Historic Structures

Building Description Dousman Hotel and Railroad Station, Prairie du Chien Wisconsin

The hotel, three stories on a full basement, was built with an L-shaped plan, consisting of a nine-bay main block fronting Water Street and the river, and a ten-bay rear wing fronting on Fisher Street. At the east end of the wing, on the south side, was a two-story kitchen wing. At the south end of the main block, on the east side, was a small two-and-a-half story pavilion, with a one story section attached to the east wall.

The walls are laid up 1n a yellow brick, called "Milwaukee" brick, probably because it was made in that city, with stretcher bond on the exterior. The main block features a five-bay central entrance frontispiece that is very slightly advanced beyond the main wall plane, and is surmounted by a shallow gable. All corners of the building are quolned with slightly corbeled courses of yellow brick.

The exterior walls are load-bearing; interior walls are framed with studs to which nailed lath and plaster was then applied. The first floor appears to have been supported by square, probably brick, piers in the basement. The second floor was probably supported by transverse floor beams inserted into pockets in the outer walls. The third floor is carried on a system of modified queen-post trusses, reinforced with vertical iron tie rods, which are enclosed within room partitions. These trusses are hung from very large king-post trusses in the attic, which also support the single-rafter system of the shallow hipped roof. The king-post trusses are fashioned from 12 x 12's with mortise-and-tenon joints and vertical iron tie rods. The vertical rods of each queen-post truss extend through the bottom chord of the respective king-post truss, and are bolted in place. The diagonal member of each queen-post truss is in turn held in place beneath the bottom chord of the king-post truss with diagonal rods bolted at each end. The ends of the king-post trusses are inserted into pockets near the top of the exterior walls. In the angle formed by the main block and rear wing, there is but a single king-post truss, which is situated or a diagonal running northeast-southwest. Rafters and attic floor joists appear to be butted into the walls, as there is no plate. The rafters are nailed in place, and at the top are simply butted and nailed against a plank serving as the ridge pole.

Originally there was a one-story wooden porch extending the full width of the frontispiece. The extremely shallow hipped roof had a broad, molded cornice with widely-spaced ornamental brackets. Like the frontispiece, it was divided into five bays, with the end bays marking the entrances. These end bays were distinguished by tall round arches flanked by narrow five-light sidelights. The porch posts, on low pedestals, had a slight batter and recessed panels on each face. Stair and porch railings lacked spindles, and instead displayed long, lozenge-shaped "cut-outs." Square posts at the bottom of each stair railing featured bulbous finials. The entire porch appears to have been gaily painted, and at times was furnished with striped awnings hung across the three central bays.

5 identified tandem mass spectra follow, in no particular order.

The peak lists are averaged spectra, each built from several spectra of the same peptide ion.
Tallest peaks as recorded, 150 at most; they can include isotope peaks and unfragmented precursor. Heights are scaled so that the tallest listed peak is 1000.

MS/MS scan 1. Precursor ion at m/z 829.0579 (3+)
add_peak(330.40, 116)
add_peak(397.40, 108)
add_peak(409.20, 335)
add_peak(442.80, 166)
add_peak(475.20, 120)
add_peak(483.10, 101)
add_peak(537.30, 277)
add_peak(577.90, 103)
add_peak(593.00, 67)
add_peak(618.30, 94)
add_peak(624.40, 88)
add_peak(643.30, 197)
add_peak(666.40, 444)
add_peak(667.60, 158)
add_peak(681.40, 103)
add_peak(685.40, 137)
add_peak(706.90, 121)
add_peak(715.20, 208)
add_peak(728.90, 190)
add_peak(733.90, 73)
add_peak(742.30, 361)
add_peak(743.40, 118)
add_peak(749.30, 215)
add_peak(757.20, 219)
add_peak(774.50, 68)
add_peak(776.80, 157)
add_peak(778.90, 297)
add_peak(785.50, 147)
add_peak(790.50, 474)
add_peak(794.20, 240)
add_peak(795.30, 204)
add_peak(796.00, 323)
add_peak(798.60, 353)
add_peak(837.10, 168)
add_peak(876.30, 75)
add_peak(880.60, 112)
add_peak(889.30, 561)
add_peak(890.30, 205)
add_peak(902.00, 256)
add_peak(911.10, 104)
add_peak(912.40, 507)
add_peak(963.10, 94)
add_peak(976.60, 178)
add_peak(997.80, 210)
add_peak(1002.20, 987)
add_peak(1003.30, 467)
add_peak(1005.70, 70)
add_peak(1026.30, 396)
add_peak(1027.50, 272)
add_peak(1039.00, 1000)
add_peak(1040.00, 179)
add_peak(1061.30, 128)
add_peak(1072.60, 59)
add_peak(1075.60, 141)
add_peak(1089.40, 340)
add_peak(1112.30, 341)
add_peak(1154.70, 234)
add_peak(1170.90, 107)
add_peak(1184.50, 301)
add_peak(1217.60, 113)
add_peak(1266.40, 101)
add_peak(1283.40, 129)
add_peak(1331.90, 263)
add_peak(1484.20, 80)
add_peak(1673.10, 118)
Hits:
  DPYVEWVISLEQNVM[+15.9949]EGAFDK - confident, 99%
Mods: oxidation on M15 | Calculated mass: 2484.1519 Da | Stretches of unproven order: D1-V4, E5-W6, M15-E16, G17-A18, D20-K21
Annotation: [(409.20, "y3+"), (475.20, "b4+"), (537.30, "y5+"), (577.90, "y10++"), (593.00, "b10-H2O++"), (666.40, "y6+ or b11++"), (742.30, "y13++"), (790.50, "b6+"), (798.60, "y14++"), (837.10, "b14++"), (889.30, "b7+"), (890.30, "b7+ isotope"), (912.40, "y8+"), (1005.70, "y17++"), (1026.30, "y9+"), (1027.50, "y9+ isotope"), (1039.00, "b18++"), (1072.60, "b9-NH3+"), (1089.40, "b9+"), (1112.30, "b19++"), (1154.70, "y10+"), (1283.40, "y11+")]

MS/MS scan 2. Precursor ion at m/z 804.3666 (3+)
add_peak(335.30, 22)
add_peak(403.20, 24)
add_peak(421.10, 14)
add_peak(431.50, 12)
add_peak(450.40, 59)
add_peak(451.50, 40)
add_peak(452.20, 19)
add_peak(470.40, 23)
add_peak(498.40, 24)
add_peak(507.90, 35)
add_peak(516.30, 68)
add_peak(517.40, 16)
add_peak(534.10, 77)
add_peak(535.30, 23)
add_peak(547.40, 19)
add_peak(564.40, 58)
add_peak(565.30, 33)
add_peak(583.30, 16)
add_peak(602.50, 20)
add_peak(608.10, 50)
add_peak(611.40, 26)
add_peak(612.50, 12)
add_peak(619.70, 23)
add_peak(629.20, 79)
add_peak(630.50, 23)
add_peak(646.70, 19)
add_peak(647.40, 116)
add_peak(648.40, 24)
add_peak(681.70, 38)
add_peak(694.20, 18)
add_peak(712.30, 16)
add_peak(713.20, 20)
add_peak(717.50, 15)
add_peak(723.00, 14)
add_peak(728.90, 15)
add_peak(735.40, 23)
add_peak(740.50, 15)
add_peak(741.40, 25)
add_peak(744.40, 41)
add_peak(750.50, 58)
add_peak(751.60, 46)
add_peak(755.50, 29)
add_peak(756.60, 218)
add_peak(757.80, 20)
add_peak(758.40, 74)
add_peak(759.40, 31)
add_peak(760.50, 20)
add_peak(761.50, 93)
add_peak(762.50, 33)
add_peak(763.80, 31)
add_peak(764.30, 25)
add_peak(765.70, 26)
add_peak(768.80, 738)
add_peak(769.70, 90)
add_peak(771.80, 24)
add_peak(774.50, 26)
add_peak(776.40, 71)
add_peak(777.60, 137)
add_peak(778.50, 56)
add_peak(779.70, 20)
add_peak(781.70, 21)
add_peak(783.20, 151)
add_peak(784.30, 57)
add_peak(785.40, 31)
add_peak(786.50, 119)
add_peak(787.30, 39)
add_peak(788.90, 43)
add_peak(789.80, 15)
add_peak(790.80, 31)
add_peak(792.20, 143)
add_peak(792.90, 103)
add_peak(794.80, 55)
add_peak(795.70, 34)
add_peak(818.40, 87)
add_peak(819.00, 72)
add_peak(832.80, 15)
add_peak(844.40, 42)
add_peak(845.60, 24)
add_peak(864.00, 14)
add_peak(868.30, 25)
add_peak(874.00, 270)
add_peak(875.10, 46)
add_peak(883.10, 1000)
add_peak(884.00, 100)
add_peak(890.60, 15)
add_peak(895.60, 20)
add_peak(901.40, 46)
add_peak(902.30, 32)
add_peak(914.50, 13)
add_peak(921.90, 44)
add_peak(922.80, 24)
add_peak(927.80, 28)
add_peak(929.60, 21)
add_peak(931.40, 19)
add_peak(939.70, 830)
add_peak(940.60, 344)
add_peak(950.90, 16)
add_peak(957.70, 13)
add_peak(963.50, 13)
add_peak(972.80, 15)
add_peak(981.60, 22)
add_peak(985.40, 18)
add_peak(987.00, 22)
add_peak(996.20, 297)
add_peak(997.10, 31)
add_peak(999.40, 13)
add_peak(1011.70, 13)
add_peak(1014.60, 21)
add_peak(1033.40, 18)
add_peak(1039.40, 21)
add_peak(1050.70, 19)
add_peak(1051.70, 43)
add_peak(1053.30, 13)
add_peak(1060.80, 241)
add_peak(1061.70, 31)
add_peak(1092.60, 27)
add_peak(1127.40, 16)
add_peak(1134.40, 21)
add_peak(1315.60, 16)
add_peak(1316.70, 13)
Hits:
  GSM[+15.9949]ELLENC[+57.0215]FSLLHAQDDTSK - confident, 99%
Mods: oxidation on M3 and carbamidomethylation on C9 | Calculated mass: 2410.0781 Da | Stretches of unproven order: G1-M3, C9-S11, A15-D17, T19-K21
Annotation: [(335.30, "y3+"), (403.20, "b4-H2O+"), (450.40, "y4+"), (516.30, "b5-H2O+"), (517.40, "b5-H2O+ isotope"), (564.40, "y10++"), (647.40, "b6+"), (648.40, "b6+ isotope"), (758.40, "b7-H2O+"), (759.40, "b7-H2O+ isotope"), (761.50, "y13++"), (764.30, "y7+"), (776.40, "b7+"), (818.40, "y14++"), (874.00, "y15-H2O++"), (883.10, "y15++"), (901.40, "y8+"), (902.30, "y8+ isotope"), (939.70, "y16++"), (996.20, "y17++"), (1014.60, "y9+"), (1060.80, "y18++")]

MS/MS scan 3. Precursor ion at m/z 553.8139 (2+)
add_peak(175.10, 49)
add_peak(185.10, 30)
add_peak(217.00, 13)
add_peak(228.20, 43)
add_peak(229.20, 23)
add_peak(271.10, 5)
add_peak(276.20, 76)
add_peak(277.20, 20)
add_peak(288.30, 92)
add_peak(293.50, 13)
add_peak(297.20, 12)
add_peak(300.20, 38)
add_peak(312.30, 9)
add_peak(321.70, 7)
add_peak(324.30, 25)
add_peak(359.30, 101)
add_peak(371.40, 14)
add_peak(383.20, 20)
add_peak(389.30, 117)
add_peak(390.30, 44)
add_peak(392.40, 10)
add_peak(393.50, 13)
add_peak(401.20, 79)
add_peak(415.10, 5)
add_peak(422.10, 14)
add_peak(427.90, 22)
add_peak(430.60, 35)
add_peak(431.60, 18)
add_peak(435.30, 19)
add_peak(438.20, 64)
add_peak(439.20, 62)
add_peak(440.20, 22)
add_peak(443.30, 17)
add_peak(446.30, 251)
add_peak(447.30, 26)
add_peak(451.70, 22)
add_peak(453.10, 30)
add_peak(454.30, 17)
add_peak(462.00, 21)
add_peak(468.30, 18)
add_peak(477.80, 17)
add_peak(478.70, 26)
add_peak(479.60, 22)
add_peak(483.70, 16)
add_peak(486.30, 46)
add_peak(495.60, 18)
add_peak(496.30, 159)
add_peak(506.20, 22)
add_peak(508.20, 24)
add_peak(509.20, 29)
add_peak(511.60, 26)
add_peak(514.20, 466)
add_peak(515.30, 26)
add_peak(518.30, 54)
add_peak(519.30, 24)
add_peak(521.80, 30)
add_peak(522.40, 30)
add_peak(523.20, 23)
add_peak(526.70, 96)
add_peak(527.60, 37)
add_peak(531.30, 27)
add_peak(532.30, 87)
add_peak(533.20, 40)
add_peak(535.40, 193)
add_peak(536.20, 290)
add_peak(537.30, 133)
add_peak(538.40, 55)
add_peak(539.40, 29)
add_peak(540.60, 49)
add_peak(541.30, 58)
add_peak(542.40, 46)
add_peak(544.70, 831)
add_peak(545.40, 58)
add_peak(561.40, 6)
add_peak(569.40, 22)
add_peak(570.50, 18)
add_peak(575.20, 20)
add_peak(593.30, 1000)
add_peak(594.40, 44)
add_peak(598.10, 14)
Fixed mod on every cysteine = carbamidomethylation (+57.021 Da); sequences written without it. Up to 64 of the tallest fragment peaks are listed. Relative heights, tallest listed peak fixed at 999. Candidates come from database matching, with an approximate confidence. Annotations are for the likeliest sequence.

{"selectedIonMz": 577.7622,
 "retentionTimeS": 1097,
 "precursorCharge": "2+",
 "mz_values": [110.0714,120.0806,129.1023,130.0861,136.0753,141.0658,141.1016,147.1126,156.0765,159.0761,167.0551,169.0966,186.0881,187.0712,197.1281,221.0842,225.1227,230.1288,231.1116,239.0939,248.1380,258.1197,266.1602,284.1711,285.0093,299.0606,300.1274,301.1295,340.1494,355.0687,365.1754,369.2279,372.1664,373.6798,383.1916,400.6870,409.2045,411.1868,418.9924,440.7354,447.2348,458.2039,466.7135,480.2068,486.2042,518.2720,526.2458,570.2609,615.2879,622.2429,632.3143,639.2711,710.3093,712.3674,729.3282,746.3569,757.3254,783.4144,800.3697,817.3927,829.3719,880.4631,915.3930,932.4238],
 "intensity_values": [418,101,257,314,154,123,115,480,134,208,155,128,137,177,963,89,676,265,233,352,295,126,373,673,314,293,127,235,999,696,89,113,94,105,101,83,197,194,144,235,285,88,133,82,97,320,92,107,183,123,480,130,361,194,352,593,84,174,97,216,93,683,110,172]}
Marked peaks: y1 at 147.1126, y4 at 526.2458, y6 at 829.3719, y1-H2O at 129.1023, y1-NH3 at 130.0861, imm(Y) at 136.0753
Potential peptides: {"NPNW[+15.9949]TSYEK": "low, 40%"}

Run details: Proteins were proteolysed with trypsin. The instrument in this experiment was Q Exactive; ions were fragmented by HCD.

On the north side of the building, at the second bay from the west end, was a short flight of wooden steps to a door leading into a parlor.

The only available information for the basement floor plan is that included in a manuscript by Fred Schrader, a former Chicago, Milwaukee, St. Paul & Pacific employee. Schrader believed there to have been a saloon located in the northwest corner of the building. He also mentioned a "special room" in the basement in which the hotel roasted its own coffee, but provided no specific location.

The first floor of the main block originally served as a railway passenger depot. It was divided into three general areas, the largest, at the center, being a waiting room and ticket office. At the south end was a men's card room and saloon, while a women's parlor was located on the north end. The main staircase was located against the parlor wall, accessible from the waiting room. Approximately two-thirds of the first floor of the wing fronting on Fisher Street was occupied by a large dining room. The easternmost third was partitioned into four small rooms, plus a staircase, according to the "Plan of Depot Buildings..." of c. 1870. A Sanborn fire insurance map of 1905 locates the kitchen in this area, but shows only a single wall setting off the kitchen from the dining room. A Sanborn map of 1912, however, indicates that the kitchen was located in the two story pavilion off the south side of the wing. It is likely that several rooms were devoted to food preparation and service, as Mrs. Rudy Opat who worked at the hotel from 1893-1899, recalls both a "dish room" and a "pastry room" being associated with the kitchen activities.

The second and third floors were used for hotel accommodations, and contained over fifty rooms. The rooms, of varying sizes, were located to each side of central hallways which opened into a large square space at the re-entrant angle between the main block and wing.

Fred Schrader provided the following description of sanitation facilities in a typescript dated 1957: There was a "battery of old-fashioned toilets which lined the hallway on each floor. Each deck of toilets were off-set like a stairway and the waste from each section dropped down, an open shaft into a huge funnel-shaped pit in the basement. The rain water from the main roof was directed into this funnel-shaped pit, to wash away the sewage into the river. These toilets necessitated the hiring of chamber-maids who took care of all chambers from each room."